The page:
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Monday, February 18, 2013

Part II - Baker's Docent: Dusty
Out-Manages 99.97% of World's CEOs  




As I wrote in a previous entry, Cincinnati Reds' Manager Dusty Baker, generally seen as a medium-skilled practitioner of his trade, showed the world last Fall in the first game of his team's playoff series that he can out think and out-manage over 99% of corporate C-Level suits.

I rattled off four Management Moves to Model yourself and have reserved for this entry the single most important one for the success of those other four. Because if Baker didn't practice this standard Baseball practice that too few managers Beyond Baseball do well, and far too many don't do at all, the other four bits of management genius probably wouldn't have happened at all. So whatever limited actions you plan on taking to try to be as effective a manager as Dusty, puh-leeze study and act on...

MANAGEMENT MOVE TO MODEL #0: ALWAYS CONSIDER IN ADVANCE WHAT YOU'D DO IF ______
As I explained in that earlier entry, the Reds lost their top starting pitcher to an unforeseen injury in the 2nd inning of their first playoff game, a game they had a really strong incentive to win. To re-hash the situation here (skip this sidebar if you remember it):

THE SITUATION
In the first game of one of 2012's National League Division Series between the Cincinnati Reds and San Francisco Giants, Reds skipper Dusty Baker got a jolt that would have brought 490 of the Fortune 500s to the sponsored wet bar for some high-proof therapy. On the cusp of an all-or-nothing for survival moment, his lead dog for his biggest asset started the game and had to leave after a single batter, out for the series.

Reds starting pitcher Johnny Cueto, on a pitch following the television announcer intoning the hurler was a likely candidate for his league's Cy Young (most successful pitcher of the season) award, executed the pitching windup a legendary sportswriter called "Call the Chiropractor" and hunched over in pain and with a shot oblique muscle.

In that moment, half of the thousands of micro-tasks in the complex compound winner take all playoff changed, hundreds of them radically. Dusty Baker, unremarkable as a baseball manager according to pundits, proceeded to remake his team's strategic and tactical plans in 67 seconds, and deliver solid, high-performance results. In 67 seconds.

SIXTY-SEVEN SECONDS. No scheduled meetings. Event...1.1 minutes later, a super-important decision, well-thought out delivered.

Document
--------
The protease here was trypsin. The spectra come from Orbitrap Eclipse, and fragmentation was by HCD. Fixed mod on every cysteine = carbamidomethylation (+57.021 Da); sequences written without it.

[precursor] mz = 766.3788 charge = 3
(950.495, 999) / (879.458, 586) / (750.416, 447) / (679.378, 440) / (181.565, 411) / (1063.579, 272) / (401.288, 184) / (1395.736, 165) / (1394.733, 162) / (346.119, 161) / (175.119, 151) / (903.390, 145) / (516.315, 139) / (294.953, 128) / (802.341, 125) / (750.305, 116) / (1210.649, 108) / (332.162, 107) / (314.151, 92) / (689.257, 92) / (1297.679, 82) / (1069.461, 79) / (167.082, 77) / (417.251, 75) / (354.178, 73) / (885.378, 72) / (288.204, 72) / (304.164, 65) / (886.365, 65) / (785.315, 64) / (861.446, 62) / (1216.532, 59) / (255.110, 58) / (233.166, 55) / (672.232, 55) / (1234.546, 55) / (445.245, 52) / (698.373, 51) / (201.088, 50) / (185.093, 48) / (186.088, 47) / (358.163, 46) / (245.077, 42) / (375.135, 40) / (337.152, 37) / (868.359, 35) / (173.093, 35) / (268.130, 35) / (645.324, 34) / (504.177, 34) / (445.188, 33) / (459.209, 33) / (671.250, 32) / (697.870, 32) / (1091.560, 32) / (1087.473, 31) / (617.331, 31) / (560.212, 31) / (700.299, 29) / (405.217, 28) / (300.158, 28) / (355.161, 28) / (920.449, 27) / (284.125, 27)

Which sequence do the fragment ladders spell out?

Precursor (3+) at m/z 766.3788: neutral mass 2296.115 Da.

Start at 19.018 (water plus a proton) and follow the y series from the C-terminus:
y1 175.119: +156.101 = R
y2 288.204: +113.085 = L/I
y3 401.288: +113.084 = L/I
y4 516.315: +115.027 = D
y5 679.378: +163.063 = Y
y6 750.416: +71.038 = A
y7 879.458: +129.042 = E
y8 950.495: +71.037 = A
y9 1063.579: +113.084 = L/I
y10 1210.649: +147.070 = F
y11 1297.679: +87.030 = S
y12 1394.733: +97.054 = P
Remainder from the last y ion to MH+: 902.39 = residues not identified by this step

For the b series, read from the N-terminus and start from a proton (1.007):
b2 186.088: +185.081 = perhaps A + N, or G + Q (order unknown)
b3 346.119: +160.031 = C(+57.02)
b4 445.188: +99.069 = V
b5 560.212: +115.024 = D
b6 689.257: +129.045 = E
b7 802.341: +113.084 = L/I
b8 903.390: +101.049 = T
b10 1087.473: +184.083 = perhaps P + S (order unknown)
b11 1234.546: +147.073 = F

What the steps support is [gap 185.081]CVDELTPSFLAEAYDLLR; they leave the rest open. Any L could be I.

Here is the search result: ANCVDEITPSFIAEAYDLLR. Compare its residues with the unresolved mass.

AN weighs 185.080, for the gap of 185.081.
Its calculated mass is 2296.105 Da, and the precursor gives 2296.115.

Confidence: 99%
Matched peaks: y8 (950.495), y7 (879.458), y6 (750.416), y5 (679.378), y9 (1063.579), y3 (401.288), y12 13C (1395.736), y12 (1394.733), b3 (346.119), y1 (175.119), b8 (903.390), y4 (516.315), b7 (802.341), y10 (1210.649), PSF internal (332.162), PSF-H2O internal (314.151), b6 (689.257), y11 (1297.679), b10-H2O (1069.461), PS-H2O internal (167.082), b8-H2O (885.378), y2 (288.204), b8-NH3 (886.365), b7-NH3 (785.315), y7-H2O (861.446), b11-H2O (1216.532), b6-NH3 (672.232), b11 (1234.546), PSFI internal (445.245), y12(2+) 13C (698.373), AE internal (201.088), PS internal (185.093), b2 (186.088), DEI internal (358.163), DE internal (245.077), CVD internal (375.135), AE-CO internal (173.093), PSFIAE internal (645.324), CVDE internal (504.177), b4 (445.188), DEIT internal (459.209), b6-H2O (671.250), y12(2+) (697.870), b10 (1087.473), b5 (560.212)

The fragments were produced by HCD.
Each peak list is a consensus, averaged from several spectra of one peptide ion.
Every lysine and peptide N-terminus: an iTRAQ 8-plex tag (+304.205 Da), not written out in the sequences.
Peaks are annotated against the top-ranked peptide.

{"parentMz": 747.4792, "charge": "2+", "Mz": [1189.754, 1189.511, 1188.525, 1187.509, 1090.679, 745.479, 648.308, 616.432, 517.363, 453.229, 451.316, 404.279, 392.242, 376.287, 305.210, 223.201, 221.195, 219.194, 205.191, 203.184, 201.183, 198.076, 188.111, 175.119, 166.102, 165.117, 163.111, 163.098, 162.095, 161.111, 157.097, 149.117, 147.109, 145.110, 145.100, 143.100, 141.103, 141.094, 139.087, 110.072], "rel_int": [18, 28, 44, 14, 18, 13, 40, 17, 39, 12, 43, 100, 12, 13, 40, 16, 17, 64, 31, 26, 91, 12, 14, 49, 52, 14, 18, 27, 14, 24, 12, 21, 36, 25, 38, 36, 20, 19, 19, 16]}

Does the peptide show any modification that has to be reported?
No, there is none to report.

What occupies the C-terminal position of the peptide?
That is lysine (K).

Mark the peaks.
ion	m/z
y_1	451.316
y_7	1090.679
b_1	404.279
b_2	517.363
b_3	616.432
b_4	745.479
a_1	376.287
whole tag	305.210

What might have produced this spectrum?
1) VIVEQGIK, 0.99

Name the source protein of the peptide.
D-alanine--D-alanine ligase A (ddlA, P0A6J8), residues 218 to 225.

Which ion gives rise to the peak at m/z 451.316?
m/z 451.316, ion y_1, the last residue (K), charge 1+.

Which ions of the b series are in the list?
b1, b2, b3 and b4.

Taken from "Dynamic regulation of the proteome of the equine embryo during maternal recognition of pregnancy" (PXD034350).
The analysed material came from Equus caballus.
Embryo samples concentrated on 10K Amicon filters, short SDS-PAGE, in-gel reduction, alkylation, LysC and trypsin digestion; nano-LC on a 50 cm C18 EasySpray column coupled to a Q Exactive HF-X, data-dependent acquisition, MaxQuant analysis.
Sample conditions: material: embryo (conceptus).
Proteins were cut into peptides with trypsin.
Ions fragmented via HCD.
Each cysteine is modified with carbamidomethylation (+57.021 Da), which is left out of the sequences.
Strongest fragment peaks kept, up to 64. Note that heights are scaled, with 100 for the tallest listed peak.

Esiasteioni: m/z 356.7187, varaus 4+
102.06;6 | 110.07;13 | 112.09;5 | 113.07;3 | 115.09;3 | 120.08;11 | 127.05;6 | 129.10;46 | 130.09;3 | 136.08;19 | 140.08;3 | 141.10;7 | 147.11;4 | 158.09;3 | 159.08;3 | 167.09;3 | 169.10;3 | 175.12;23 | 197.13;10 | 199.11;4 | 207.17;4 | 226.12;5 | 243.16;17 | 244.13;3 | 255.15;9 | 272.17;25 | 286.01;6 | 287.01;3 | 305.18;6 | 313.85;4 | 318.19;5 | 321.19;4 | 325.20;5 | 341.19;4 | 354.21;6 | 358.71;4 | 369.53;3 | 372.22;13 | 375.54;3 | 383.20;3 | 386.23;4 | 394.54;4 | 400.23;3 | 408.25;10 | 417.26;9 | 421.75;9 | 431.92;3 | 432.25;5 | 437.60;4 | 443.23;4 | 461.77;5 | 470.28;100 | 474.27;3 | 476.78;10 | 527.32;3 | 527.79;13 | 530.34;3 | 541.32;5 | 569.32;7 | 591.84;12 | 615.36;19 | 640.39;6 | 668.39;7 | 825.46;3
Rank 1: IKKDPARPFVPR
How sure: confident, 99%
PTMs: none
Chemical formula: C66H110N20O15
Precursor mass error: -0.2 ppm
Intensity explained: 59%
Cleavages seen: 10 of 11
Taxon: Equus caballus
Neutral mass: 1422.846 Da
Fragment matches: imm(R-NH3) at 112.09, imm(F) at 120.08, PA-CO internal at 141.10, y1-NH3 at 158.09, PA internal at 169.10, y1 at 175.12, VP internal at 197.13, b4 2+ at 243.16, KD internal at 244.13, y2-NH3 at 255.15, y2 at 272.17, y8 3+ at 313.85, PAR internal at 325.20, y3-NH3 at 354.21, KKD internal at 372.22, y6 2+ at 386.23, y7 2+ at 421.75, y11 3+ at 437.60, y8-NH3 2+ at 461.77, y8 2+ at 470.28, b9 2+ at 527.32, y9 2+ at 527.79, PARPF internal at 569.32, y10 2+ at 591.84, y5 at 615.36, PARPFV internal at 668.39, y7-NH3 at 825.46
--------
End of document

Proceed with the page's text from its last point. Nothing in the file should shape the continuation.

┬┐Does Dusty Baker have 60x the IQ of that horde of C-Level suits? No, he just does what, to be a manager in Baseball, and to be good at management in any field, you need to be able to do, is constantly use some ergs on "What would I do if..." dialogue. The fact is, Baker was able to process that decision (from catastrophe to catharsis to delivery) in 67 seconds because he'd already played out in his head in previous days and the hours before the game started what he would do if his Game 1 starter got shelled in the first couple of innings or got drilled between the eyes with a line drive. Or was injured. (And Baker had almost certainly played out what he'd do if he needed to replace a starter early in Games 2 and 3, too, taking into consideration the context of wins and losses and all the particularities of his staff on hand).

And it wasn't just starting pitching he'd played this out with in his own head and with his coaching staff. While that would have been the most high-impact set of what-if chains he would have needed to think about, he would have been thinking through the set of parallel what-ifs for every starting player on his team through multiple games and contexts. Baseball management (the front office people, in their own parallel way, do this as default) all does this. It's a once every two decades event that someone makes it to a Major League team manager position who's not able to do this for this-game-and-next. I doubt 20% of C-Level suits in corporate, government and the military could handle all these decision chains in advance without self-medication(though it's been my experience that about 55% of small business owners *can* and do).

Unlike a Goldman Sachs stockbroker (and Dusty and his entire coaching staff take home less $$$ every year than the average Goldman Sachs stockbroker gets as a bonus at the end of a middling performance year), they have no computers doing two-thirds of their work for them. While they have computers and data and printouts, they have to make and act on all the decisions themselves, without programmed trades & other decision automation. The Reds' coaching staff's decisions are far too complex and deal with far too many human factors to achieve anything as adequate as mediocrity in electronic decision-automation systems.

I urge you to model Dusty Baker and his staff. Set aside serious management time to plan on what-ifs that are likely to happen, and lesser but actual time on the less-likely-but-still-possible situations that arise. That doesn't mean take your staff on a week retreat to cover all the vengeful-Old-Testament-God set of biblical plagues. But proportionally invest in what-if scenarios in the context of their (likelihood + consequences). If your own supervisors push back, call it "Risk Management", which it is.

IF you do that pre-planning, then when events arise, you won't be starting from scratch. You may not have the skill to process the situation to a delivered decision in 67 seconds like Dusty Baker, but you don't need to be as effective as a manager in Baseball. You just need to work at it.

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